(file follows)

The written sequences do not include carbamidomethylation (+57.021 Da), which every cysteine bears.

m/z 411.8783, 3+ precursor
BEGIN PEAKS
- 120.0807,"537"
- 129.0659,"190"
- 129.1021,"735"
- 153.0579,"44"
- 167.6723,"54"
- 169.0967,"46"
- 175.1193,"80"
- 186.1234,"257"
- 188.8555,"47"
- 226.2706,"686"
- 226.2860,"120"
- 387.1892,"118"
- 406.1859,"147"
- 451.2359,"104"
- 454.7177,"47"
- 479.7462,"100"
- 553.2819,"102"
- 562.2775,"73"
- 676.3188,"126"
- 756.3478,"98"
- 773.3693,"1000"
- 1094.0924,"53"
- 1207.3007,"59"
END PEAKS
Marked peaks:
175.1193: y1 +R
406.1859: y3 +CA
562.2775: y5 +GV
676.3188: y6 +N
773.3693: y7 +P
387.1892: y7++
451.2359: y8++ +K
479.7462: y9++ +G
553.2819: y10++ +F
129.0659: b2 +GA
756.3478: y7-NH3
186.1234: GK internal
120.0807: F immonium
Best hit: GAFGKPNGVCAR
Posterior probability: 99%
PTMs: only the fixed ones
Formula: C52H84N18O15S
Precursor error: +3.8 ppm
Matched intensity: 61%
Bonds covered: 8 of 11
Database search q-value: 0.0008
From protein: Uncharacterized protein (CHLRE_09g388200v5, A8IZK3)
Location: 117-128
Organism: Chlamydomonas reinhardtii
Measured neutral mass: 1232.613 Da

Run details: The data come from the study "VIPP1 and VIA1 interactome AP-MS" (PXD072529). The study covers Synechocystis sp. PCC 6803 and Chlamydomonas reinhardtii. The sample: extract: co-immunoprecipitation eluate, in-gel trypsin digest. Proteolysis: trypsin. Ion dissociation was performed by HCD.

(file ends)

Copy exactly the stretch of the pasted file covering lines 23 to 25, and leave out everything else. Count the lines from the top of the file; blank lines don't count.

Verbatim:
- 756.3478,"98"
- 773.3693,"1000"
- 1094.0924,"53"